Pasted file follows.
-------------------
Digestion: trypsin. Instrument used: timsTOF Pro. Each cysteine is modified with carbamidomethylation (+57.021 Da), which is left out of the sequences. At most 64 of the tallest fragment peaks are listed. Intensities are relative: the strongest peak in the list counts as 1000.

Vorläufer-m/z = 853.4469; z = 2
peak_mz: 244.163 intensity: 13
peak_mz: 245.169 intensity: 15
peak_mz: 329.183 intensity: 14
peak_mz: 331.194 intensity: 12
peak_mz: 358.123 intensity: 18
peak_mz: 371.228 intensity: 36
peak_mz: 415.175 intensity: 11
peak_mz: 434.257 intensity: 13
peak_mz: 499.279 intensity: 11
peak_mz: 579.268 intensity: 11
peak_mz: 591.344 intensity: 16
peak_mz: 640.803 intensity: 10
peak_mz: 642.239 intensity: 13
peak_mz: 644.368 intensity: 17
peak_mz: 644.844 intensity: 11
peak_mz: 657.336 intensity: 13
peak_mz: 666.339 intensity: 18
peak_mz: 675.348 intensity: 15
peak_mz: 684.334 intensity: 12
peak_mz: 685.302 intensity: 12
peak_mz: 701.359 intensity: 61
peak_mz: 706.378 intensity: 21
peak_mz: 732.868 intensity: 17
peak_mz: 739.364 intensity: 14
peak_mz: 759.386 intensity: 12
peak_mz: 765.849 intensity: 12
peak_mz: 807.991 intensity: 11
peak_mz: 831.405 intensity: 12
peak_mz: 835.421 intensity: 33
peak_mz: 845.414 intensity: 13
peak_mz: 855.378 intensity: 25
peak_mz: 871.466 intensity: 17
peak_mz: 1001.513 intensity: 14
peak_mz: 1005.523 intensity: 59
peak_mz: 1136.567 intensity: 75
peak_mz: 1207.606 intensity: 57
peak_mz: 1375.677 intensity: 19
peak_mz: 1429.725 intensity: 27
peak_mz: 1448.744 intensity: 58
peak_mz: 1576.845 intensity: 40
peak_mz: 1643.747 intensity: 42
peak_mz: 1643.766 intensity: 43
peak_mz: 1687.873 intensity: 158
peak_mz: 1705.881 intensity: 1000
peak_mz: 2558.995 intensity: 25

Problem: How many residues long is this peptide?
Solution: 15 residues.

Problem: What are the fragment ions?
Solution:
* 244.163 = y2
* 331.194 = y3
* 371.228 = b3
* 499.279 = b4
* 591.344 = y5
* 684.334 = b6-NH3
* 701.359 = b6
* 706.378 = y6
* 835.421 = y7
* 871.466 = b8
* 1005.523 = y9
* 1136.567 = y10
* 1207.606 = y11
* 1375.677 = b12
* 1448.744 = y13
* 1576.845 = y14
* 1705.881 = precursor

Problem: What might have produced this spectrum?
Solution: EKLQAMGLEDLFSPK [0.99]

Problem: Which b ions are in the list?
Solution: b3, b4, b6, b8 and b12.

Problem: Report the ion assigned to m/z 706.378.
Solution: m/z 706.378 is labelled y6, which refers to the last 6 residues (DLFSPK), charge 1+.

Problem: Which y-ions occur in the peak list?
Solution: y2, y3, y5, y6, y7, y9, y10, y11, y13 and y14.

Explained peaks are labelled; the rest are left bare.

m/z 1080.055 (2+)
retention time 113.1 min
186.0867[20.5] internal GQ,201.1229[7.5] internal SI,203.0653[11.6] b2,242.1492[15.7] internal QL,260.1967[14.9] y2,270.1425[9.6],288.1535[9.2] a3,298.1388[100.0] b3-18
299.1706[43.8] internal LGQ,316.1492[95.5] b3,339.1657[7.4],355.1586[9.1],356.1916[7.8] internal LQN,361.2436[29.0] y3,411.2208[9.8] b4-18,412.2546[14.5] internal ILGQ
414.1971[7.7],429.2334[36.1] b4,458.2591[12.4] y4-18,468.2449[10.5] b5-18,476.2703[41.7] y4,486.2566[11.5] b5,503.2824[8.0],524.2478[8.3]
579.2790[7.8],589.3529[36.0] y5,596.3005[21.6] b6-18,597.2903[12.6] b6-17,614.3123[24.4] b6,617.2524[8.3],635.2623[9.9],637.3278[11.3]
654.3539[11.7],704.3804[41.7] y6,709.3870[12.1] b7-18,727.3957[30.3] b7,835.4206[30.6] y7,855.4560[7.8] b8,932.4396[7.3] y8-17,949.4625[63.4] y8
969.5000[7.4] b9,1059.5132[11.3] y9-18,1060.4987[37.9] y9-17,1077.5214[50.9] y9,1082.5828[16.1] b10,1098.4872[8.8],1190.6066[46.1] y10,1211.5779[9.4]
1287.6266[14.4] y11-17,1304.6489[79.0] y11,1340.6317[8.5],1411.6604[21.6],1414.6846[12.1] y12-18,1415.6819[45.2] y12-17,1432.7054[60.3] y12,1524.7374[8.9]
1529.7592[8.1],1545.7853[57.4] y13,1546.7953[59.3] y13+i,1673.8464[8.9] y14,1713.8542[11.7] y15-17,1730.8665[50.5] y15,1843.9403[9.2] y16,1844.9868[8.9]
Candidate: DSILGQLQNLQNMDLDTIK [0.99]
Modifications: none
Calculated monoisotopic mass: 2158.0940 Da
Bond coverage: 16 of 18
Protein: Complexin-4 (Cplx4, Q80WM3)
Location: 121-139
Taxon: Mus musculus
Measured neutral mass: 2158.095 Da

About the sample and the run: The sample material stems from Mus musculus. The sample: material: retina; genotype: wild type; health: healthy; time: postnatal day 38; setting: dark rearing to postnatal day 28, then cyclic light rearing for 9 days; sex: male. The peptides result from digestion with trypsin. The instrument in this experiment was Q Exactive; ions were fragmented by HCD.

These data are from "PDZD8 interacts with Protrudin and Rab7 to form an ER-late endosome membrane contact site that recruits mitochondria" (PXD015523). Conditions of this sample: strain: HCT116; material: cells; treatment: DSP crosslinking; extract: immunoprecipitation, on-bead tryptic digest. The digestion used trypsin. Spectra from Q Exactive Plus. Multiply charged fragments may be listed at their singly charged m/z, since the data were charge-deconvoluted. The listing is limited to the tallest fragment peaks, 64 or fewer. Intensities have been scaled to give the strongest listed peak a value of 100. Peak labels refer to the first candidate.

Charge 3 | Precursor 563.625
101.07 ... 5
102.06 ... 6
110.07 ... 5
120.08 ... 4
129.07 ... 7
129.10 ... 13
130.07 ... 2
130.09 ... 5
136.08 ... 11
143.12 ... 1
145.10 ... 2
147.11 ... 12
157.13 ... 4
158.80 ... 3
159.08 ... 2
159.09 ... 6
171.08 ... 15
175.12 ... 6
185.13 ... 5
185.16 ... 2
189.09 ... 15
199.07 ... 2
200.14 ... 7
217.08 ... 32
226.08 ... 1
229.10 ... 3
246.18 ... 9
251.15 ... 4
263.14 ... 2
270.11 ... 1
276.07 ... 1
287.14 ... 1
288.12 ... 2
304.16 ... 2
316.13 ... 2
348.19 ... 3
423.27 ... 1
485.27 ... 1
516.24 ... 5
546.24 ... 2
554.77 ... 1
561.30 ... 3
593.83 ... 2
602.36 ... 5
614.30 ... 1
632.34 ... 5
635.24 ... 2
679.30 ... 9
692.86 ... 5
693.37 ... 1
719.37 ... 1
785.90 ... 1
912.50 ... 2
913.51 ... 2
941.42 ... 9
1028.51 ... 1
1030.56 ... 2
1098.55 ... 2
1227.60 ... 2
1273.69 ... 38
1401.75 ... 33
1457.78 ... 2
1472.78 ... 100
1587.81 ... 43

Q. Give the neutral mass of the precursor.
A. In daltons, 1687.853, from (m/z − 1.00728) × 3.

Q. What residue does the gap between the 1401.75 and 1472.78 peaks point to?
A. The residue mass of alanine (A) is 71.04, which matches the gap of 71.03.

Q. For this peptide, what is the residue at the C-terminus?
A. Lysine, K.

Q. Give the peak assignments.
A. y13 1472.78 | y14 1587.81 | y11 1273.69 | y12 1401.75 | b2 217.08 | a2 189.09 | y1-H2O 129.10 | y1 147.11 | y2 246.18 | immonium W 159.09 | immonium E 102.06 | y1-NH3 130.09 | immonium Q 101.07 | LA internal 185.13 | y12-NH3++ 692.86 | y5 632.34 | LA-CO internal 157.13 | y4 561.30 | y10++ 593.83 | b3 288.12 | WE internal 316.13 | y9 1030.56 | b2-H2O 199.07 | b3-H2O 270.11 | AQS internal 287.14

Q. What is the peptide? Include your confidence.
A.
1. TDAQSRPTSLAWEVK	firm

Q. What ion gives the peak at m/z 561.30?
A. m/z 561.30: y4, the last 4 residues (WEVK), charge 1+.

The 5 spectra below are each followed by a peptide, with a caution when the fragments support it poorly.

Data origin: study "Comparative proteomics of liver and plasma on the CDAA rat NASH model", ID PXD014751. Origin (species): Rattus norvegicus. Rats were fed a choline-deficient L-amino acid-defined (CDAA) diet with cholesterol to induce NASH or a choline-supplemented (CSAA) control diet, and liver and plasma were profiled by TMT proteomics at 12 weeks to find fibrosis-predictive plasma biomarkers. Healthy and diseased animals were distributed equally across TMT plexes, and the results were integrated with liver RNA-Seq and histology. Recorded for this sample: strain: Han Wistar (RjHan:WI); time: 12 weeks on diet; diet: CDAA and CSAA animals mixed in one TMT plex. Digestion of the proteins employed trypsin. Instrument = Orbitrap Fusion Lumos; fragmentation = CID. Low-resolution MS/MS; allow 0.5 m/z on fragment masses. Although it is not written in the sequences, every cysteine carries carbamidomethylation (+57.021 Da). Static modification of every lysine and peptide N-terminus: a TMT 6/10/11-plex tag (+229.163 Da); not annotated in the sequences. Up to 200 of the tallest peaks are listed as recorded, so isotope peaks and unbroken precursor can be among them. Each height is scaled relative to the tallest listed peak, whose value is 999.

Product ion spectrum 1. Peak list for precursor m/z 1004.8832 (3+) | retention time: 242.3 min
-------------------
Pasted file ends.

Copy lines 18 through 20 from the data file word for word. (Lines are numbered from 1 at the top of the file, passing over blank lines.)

peak_mz: 657.336 intensity: 13
peak_mz: 666.339 intensity: 18
peak_mz: 675.348 intensity: 15